Rust & Bone (De rouille et d'os)

Two broken people — massive, insensate Ali (Matthias Schoenaerts) and wounded, miserable Stephanie (Marion Cotillard, scrubbed of both makeup and glamor) — warily, even unconsciously approach the prospect of supplying one another's deficiencies. Not out of charity, but out of ordinary, human need and the ordinary, human response to that need. Rust and Bone is most obviously a story of bodies — powerful Ali tending to broken Stephanie in any way she likes, including sexually. But the sex, as it so often does, winds up creating complications, which are no less real for their being immaterial. She tries to draw him into the realm of moral feeling (one that will include more room for his young son); in return, he awakens her to his life of fighting and thrusting. Director Jacques Audiard offers a harsh look at a harsh world, but his camera stares without leering, searching for beauty in an unpretty landscape. 2012.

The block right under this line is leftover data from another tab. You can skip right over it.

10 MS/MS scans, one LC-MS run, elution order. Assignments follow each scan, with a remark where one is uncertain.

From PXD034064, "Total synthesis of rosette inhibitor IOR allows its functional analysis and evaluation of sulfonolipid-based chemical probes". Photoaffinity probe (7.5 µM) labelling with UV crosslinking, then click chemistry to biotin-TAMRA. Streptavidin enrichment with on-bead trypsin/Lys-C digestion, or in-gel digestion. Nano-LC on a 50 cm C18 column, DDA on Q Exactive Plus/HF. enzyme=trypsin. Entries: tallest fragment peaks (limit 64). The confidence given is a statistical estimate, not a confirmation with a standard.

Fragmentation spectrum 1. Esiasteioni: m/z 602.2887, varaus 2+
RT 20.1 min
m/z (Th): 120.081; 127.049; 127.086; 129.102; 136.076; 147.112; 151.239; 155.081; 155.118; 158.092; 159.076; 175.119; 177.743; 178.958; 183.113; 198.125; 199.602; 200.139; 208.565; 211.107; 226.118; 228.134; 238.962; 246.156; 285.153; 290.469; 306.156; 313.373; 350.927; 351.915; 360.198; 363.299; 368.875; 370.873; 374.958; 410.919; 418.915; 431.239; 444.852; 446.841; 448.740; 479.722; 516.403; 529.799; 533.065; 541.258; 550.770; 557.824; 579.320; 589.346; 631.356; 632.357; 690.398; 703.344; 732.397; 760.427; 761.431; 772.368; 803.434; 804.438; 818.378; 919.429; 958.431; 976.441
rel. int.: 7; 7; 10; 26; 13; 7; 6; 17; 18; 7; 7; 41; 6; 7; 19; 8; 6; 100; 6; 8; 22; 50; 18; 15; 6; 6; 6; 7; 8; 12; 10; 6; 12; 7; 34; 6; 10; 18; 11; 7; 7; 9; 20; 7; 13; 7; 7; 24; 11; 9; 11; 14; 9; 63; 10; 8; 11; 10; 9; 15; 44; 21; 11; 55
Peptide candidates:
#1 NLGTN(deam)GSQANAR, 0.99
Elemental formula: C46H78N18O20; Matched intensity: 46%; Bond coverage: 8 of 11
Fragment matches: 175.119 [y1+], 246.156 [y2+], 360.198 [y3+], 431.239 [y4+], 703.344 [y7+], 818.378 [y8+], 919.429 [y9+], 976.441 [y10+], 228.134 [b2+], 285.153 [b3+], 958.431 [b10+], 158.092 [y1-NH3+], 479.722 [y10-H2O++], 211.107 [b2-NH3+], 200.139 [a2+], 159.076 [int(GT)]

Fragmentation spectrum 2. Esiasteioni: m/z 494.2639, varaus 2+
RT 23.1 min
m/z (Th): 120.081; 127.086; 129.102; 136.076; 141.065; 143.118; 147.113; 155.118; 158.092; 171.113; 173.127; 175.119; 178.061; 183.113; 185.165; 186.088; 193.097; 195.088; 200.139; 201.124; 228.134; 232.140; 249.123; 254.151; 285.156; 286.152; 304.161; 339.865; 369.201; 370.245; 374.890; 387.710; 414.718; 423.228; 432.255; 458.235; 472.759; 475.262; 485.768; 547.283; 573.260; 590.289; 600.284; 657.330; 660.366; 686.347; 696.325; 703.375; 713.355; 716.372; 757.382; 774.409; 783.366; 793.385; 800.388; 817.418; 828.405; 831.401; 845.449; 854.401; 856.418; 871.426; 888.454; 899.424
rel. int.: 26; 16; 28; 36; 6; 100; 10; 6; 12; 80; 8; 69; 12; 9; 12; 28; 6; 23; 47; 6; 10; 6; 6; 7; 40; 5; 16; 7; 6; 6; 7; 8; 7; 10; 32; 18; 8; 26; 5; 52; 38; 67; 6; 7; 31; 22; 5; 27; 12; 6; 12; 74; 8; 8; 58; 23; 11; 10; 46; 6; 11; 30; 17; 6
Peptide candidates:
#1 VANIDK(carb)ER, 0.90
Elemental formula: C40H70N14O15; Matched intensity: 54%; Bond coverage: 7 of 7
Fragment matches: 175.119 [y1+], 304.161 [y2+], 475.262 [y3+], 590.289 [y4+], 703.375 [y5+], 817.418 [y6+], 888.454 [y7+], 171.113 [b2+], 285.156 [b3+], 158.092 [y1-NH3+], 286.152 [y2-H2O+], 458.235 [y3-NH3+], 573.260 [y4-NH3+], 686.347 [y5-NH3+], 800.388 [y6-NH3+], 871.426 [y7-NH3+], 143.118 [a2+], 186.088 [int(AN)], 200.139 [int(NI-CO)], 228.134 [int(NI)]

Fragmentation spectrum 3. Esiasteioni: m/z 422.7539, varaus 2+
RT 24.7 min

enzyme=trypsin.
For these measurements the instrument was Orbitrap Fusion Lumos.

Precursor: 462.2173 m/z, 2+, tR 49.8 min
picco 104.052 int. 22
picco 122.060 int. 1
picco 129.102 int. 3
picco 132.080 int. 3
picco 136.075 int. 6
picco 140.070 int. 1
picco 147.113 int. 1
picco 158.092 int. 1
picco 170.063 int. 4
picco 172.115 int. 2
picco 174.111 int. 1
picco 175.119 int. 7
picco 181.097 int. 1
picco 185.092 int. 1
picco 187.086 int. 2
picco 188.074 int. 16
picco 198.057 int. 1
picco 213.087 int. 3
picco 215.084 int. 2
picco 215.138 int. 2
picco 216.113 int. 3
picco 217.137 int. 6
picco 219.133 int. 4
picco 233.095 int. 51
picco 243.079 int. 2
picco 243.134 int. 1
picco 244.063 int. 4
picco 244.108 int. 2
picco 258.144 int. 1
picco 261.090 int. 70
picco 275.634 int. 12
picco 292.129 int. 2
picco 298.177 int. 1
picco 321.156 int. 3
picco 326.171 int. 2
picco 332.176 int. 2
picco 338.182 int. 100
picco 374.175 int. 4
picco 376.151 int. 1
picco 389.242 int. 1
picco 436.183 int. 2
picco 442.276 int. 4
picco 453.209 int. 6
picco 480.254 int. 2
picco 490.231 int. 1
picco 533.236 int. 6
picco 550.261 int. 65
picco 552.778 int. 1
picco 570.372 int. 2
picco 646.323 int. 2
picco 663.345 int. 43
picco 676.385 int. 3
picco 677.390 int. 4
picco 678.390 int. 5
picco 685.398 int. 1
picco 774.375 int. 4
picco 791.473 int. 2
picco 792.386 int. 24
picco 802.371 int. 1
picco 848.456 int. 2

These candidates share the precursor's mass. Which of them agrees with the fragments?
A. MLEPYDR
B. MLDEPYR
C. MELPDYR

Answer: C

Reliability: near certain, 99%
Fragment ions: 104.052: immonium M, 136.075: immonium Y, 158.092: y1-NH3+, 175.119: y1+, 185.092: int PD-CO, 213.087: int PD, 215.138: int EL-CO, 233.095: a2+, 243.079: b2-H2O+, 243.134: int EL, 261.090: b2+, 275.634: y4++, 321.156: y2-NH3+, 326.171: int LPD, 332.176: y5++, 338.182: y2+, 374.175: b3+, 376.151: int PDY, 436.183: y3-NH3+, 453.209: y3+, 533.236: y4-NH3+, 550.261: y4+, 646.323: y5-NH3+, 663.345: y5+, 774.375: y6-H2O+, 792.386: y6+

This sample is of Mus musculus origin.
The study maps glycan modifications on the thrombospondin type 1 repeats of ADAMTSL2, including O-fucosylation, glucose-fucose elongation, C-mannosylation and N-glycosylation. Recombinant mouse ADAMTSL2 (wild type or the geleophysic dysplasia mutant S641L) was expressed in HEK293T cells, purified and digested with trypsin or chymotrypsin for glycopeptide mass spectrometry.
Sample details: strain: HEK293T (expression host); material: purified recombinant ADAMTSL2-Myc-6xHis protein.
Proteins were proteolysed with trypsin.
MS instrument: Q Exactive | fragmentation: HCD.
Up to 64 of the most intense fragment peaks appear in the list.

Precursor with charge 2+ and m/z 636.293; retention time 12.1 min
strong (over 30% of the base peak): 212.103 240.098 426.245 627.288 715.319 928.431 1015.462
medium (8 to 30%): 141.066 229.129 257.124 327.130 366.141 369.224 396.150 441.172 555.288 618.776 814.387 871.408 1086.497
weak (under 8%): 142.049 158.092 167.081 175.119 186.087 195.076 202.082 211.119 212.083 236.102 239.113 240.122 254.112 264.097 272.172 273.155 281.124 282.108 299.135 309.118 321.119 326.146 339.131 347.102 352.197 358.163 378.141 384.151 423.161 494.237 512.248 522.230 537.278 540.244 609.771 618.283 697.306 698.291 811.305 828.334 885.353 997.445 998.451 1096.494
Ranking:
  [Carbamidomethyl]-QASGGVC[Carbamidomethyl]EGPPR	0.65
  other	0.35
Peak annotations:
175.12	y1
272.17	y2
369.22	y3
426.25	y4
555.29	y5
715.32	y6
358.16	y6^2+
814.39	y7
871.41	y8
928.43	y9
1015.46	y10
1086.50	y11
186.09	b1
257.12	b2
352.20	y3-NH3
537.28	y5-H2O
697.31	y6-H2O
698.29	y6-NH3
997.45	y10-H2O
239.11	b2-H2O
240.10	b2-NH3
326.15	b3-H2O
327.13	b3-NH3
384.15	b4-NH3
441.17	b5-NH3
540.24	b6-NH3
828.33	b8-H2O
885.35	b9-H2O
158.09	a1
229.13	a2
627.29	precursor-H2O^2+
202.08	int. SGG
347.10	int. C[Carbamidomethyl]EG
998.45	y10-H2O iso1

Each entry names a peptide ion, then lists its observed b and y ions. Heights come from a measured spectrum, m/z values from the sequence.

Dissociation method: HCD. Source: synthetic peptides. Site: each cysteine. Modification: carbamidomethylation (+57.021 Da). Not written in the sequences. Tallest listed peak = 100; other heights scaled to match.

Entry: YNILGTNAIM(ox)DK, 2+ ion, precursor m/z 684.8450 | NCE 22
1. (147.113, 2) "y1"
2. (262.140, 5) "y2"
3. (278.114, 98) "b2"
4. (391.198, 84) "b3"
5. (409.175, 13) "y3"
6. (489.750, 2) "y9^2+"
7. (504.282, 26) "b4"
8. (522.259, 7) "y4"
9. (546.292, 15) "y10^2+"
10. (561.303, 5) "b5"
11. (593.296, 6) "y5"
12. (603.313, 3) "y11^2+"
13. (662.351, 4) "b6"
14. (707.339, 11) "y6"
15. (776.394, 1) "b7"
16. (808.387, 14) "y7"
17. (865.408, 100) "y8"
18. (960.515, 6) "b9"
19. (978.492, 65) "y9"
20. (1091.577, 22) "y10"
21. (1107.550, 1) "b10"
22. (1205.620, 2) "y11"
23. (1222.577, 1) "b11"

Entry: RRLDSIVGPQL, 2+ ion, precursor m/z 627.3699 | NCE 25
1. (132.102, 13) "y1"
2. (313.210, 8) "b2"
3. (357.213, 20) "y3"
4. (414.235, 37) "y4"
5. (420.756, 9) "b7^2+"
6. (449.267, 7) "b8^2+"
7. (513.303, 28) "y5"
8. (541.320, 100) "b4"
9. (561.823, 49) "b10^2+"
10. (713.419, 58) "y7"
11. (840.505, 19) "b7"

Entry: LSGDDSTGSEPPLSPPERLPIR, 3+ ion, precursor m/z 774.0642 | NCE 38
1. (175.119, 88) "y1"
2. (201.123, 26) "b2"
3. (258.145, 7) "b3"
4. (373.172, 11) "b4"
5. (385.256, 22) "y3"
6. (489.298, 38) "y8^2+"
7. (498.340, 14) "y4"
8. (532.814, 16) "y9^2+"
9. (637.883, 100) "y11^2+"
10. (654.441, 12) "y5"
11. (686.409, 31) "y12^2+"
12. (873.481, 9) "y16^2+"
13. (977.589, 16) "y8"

3.0 stars

— Matthew Lickona

This movie is not currently in theaters.

Comments

Alias_Jabez_Goethe Dec. 28, 2012 @ 3:25 a.m.

Trying to see what anyone could like about 'Rust and Bone'...I cannot. A drab, unimaginative plot. Aimless shaky-cam, polarized, overcast photography. Barely skin-deep characterizations, less character development than in the average After School Special. Horrendously cliched writing and poor coverage of all the essential action in the story (such as it is). Hmm...it's "edgy" alright. And it has a modicum of class consciousness. And Marion Cotillard's CGI-reduced body. What else? Mediocre pop songs. A bad joke that this is what passes for a critically acclaimed French movie these days. Shame on Landmark for their miserable lack of decent foreign movies this past year, and letting the latest Peter Jackson "epic" infest its screens. Where is Resnais's 'You Ain't Seen Nothin' Yet!'? Hell, pretty much any French movie of 2012 is going to be better than 'Rust and Bone'.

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